Local Government, News

Swampscott-Holcim quarry case pauses permit discussions

Aggregate Industries quarry located on Danvers Road at the Swampscott Salem line. (Jim Wilson)

SWAMPSCOTT — Concerns over Holcim Inc.’s pending litigation against the town paused the Select Board’s approval of the excavating company’s 2023 permit at a public hearing Wednesday evening.

Holcim, formerly known as Aggregate Industries, has conducted excavating operations at the quarry on the border between Swampscott and Salem for more than a century. In November 2021, the company filed a complaint in U.S. District Court in Boston, claiming the town regulated and restricted Holcim’s business operations in order to take the site — physically and through regulation — after the town restricted its earth-removal permit. The company also claimed that the town’s restrictive permitting process cost Holcim $34 million in lost revenue.

Last month, the court dismissed the company’s claim that Swampscott physically took Holcim’s property unconstitutionally, but admitted Holcim’s claim that the town’s restrictive permitting process constituted a regulatory taking.

“Although it is not dispositive that the government action here was carried out through a permitting process, it is dispositive that the town has not ‘physically taken property for itself or someone else,’” the court stated in the memorandum.

With the company’s current blasting permit set to expire June 30, members of the Earth Removal Advisory Committee (ERAC) met with the Select Board and attorneys hired by Holcim to discuss issuance of a new blasting permit.

ERAC Chair Joe Markarian reminded the town that the proposed permit contains similar provisions to those specifically referenced in the lawsuit. He said the proposed permit is a living document, and subject to change with the status of the ongoing lawsuit.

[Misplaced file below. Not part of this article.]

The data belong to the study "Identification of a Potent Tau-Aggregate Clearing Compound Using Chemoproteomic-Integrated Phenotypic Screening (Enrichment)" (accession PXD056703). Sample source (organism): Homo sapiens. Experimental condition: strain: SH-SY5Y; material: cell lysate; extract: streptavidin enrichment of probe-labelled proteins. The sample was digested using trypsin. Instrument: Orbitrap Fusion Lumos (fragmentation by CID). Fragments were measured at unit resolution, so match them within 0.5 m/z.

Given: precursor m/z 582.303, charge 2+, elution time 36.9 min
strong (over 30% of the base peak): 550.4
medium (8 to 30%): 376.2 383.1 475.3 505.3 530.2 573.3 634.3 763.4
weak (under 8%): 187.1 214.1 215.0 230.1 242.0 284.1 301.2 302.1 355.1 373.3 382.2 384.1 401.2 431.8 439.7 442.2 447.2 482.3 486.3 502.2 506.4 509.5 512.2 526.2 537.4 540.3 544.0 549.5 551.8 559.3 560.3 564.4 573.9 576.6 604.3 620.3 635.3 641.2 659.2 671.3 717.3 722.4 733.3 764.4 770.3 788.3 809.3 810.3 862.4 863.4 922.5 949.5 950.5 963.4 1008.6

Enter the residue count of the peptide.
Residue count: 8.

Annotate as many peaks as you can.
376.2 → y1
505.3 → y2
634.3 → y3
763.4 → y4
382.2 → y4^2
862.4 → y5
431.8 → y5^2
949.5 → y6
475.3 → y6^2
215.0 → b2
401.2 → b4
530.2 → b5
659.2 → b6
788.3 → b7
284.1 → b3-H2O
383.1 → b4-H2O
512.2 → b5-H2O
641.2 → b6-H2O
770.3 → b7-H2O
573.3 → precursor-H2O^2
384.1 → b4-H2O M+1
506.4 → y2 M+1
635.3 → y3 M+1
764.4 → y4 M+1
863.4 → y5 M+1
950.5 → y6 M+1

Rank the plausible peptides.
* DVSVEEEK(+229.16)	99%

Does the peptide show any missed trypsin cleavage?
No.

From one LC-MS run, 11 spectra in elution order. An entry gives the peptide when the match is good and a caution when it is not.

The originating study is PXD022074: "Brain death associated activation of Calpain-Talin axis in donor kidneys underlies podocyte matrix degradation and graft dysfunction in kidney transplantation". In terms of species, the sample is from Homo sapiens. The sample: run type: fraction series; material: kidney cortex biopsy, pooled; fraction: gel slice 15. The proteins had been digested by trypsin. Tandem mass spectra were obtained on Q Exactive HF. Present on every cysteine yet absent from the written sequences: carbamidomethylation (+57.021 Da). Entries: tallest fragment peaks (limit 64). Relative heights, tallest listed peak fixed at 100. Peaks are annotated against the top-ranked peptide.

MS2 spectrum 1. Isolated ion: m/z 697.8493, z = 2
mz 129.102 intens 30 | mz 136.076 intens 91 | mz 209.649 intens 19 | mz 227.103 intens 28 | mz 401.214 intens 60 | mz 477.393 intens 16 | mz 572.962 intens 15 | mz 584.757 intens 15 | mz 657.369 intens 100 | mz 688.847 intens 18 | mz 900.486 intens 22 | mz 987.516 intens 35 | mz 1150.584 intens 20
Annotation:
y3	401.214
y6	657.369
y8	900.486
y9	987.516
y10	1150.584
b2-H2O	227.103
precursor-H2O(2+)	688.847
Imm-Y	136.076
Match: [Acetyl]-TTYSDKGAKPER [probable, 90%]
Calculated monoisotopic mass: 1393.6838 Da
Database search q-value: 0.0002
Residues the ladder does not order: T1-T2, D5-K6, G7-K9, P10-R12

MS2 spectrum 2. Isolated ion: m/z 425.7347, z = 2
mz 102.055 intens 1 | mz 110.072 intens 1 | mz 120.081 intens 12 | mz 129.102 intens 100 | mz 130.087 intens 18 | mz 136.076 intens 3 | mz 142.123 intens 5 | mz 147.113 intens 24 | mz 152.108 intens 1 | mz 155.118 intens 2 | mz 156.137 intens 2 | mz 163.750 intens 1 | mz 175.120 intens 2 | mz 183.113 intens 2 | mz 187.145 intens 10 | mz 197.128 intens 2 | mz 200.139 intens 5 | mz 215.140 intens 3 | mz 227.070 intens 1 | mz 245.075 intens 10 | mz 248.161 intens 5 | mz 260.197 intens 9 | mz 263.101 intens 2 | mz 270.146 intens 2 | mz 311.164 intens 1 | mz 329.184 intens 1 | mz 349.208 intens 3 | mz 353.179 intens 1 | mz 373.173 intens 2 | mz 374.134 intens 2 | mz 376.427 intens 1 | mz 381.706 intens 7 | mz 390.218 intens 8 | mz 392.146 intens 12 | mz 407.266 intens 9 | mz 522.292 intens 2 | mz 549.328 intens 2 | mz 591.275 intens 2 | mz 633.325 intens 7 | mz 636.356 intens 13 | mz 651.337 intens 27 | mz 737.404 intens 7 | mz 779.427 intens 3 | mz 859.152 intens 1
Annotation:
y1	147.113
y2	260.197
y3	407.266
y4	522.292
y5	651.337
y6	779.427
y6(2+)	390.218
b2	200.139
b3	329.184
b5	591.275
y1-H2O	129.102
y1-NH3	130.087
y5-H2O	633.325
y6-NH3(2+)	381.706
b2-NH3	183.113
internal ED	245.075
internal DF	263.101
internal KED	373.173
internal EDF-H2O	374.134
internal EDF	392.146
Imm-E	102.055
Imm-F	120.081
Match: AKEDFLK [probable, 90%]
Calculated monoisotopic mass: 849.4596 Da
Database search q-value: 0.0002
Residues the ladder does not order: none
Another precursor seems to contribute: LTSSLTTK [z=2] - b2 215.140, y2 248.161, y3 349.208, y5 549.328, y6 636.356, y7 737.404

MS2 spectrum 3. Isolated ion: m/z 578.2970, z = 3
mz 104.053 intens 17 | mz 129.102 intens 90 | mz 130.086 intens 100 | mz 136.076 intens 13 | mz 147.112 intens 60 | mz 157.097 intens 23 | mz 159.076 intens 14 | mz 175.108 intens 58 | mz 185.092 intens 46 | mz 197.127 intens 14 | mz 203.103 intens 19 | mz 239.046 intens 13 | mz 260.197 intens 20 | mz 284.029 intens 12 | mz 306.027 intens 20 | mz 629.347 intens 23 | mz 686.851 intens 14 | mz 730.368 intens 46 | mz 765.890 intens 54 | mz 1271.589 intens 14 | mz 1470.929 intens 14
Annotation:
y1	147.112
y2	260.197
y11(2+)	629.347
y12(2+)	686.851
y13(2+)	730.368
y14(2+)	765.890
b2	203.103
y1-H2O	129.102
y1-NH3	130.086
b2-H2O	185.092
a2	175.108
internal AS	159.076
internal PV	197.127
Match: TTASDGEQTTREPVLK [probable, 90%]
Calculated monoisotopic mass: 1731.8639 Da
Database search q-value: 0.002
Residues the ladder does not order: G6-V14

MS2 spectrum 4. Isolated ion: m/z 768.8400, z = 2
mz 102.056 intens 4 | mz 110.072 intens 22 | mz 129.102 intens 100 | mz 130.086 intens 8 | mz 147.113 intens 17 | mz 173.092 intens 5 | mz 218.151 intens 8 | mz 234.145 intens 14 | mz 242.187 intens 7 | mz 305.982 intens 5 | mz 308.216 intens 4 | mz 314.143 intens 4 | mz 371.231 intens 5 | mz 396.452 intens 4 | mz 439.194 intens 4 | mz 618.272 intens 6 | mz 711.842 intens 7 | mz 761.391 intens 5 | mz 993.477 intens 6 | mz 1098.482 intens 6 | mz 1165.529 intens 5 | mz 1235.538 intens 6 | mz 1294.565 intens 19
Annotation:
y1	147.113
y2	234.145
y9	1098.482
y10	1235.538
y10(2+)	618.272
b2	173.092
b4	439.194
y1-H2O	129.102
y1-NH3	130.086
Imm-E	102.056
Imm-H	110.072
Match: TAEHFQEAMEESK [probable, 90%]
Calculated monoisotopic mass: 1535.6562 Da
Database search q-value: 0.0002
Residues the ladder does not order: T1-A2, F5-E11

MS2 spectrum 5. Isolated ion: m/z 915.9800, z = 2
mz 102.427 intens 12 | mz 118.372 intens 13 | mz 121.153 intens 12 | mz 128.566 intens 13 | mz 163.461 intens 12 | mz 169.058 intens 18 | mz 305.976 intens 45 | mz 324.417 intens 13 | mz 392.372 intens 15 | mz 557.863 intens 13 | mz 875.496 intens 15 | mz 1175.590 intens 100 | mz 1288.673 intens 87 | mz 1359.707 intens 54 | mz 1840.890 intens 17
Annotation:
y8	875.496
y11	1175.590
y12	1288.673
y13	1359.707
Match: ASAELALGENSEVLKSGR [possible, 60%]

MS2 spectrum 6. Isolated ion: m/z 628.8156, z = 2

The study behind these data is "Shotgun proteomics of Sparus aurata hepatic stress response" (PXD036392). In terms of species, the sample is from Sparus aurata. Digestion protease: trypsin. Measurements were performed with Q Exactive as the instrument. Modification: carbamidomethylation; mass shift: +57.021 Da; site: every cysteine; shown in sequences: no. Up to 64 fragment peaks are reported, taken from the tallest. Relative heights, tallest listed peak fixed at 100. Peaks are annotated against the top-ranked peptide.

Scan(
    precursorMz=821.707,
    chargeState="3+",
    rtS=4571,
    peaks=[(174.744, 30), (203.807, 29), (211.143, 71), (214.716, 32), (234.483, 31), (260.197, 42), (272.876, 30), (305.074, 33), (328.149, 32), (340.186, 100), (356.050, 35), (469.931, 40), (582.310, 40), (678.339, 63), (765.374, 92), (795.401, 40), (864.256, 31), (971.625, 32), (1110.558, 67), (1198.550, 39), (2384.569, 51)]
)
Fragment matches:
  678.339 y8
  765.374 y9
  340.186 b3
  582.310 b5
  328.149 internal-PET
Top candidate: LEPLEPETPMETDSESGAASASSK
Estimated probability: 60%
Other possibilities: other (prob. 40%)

“The permit you have before you is not one that we roll over from year to year. It’s something that we give thoughtful consideration to,” Markarian said. “There are provisions of the permit that contain topics that overlap with the current litigation that’s pending between Aggregate and the town. We have made no changes to those provisions.”

Select Board member Peter Spellios and Town Administrator Sean Fitzgerald questioned Holcim’s lead attorney in the case, Aaron Rosenberg, who said Holcim or its contractors have paid “almost no” property-damage claims to Swampscott residents since the mid-1990s.

Concerns that the permitting process could interfere with the terms of a potential future settlement or an update in the litigation process prompted the board to reschedule the public hearing on the permit process for June 26 at 7 p.m., after town counsel has the opportunity to discuss the lawsuit with Holcim and its attorneys.

“We have a number of parties here and we all need to work this out. Maybe there is a hope that we can find some kind of a settlement,” Fitzgerald said. “We’ve got to really sit down and study this.”

Spellios expressed concern that Holcim paid so few claims relating to property damage or injuries from blasting over the course of decades.

“I don’t believe the concerns have gone away. I think the sentiment is still very clear that… we regulate more severely virtually every other business in town than we do this one,” Spellios said. “I continue to be troubled by the fact that we have only one business in town that regularly uses TNT and explosives… and we don’t see any accountability over decades.”

Fitzgerald commented that the process of regulating blasting through permits is about the health and safety of the town.

“This is a regulatory permit about the quality of life for the town, and we should take that as diligently as we would take any responsibility in perspective of the federal lawsuit that has been filed against the town,” Fitzgerald said.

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